Ewart Brown PLP now spending more on debt than on tourism
3/10/2010 11:48:00 AM We're now spending more on debt than on tourism
As the country slips deeper into debt, workers are forced to dig deeper
The hike in personal payroll tax - previously at 4.75%, it effectively went up by 21% to 5.75% - confirms that Government spending remains out-of-control.
The Budget Statement [page 34] lists Public Debt as $483,262,000 on March 31, 2009. It doubles to $989,800,000 for March 31, 2010. That's in one year.
This Cabinet and cog-in-the-wheel minister have so overspent and been such poor financial managers that their government has been running on empty - on overdrafts - for part of this Financial Year. That's why they needed that huge overdraft, and that's what the overdraft story (see below) tells.
Despite that, going into this next financial year, this Budget shows that their spending policies are still ignoring the arithmetic of reality.
This Cabinet and cog-in-the-wheel minister have dumped Bermuda onto the debt roller coaster. That is shown by the Minister's projection that National Debt will rise another $111,654,000 to reach $1,101,454,000 by the end of financial year 2010/11 [Budget Statement, page 34].
With this group continuing in management, you will have another Payroll Tax hit next year - on April 8, 2011 - in addition to the 21 percent hit that you'll start feeling on April 9, 2010.
Ultimately, without a change in values and management ability, debt will continue to rise even into 2012. That is unavoidable.
Your taxes will run up faster. Bermuda will slide, more and more, into the arms of HSBC and other foreign investors - the minister's own figures are telling you that today! [Budget Statement, page 34].
Always absolute, always apolitical, the trends and arithmetic of the numbers show that Bermuda has started down a path already taken by many other countries.
This path leads to a slowing economy, fewer jobs, falling real incomes for everybody, lower real estate values.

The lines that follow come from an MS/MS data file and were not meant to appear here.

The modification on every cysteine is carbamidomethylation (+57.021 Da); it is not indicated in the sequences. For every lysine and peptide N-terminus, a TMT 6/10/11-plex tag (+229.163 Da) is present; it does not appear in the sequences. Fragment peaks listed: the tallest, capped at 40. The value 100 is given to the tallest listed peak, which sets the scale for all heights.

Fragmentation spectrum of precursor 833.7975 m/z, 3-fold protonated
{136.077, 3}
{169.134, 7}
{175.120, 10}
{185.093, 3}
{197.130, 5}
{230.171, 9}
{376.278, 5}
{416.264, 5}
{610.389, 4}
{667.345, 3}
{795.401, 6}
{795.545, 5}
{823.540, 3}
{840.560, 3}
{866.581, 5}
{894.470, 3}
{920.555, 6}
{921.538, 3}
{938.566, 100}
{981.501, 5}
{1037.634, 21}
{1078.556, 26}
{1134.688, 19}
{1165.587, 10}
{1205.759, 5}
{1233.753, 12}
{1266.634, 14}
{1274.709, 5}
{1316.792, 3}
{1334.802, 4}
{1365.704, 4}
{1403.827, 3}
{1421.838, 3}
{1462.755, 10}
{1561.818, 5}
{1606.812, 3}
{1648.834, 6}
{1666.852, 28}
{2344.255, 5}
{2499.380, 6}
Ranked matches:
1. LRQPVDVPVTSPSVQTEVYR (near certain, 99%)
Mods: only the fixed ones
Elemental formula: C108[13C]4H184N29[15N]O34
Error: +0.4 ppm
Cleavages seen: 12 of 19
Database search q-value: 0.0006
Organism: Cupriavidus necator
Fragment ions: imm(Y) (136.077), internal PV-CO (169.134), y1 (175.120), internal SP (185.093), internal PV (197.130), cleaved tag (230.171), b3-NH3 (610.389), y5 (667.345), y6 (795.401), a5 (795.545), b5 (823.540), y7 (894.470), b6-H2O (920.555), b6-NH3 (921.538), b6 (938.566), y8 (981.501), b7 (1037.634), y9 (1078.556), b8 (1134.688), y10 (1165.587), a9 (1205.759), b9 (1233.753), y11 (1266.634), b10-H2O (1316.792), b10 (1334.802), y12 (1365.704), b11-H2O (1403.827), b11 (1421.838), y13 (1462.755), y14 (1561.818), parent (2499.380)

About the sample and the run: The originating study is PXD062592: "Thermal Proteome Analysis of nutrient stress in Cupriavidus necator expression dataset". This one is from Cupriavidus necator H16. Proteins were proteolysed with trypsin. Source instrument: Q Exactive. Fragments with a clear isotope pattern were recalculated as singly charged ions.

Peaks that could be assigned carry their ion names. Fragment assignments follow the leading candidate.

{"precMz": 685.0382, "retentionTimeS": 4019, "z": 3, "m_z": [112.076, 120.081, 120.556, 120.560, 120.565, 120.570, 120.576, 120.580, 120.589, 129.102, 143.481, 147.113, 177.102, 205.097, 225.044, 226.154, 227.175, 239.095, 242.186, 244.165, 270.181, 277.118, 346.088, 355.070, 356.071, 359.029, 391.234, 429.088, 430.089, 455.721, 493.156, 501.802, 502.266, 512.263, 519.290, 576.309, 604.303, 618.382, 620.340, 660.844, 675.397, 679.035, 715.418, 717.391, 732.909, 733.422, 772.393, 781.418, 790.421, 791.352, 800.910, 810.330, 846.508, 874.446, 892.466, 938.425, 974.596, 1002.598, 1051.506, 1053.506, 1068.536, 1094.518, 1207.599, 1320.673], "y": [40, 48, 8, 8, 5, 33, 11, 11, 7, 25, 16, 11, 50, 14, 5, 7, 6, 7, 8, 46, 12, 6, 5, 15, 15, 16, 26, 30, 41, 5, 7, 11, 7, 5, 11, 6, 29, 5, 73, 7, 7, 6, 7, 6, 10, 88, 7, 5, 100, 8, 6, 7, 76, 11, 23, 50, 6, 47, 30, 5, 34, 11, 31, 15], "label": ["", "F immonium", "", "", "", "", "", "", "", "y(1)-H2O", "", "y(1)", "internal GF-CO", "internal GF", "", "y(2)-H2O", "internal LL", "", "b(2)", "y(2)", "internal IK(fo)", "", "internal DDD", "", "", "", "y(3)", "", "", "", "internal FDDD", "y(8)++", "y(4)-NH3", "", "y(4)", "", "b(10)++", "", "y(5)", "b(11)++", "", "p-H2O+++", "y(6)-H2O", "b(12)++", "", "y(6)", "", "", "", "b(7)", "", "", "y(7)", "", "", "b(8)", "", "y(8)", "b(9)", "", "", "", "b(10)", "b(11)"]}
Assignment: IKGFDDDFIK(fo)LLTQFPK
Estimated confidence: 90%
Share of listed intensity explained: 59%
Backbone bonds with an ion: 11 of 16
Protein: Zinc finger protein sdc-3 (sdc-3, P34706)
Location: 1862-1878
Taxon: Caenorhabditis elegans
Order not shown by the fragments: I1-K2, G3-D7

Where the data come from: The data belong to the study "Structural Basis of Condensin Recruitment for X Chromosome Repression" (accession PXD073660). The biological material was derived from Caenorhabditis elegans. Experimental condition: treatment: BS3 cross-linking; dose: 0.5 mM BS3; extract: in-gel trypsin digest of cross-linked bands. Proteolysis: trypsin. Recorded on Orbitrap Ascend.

What has just happened to BNTB shareholders - a huge loss in value - will happen to all Bermudians.
In 2010/11, spending on tourism will be less than on national debt! Exactly as predicted ten days before the Budget was announced [Bermuda Sun, Wednesday February 17].
Today, Bermuda is where Jamaica was early in the Michael Manley era. This Cabinet group has put Bermuda into a bad situation. This is a damaging budget.
Led by this group, Bermuda's situation is about to worsen.
It's our money - so what are the terms of government's overdraft with HSBC?
Let's take a closer look at the full record of Government's overdraft transactions.
The first crisis acceleration was in the 29 weeks between March 31 and October 20, 2008 when $100m was added. Second was in the 23 weeks between October 21, 2008 and March 31, 2009 when $96m was added.
From the 1970s up to March 30, 2008, the Bermuda Government had never shown an Overdraft Facility (O/D) in any Financial Statements. Then...
* March 31, 2008: For the first time ever, Government negotiated a substantial O/D. BNTB took $4.0m. HSBC took $7.5m. Shared O/D total, $11.5m.
* On October 21, 2008 Government came back and raised the O/D. BNTB takes $50m. HSBC takes $50m. New shared O/D total $111.5m
* Between December 21, 2008 and August 1, 2009 Government raised an additional $96m in O/D but only HSBC participated. O/D total rose to $207.5m
* November 1, 2009: BNTB has gotten out altogether. Only HSBC is involved.
* March 1, 2010: O/D total is now $100m. Only HSBC involved. (This is the current situation).
Clearly, HSBC has a unique financial relationship with the Bermuda Government. I'm not suggesting there's impropriety, merely raising red flags about our ever-increasing national debt and how it's being (mis)managed. Three primary questions:
* Real Government revenues are still stuck under $1,000,000,000 and HSBC is extending an Overdraft Facility covering more than 10 per cent of projected Government revenues. Does the cash-strapped government have an unhealthy relationship with HSBC?
* For whom is this relationship unhealthy? Is it Government which could be unduly influenced by a foreign-owned bank on whom it is heavily and critically dependent?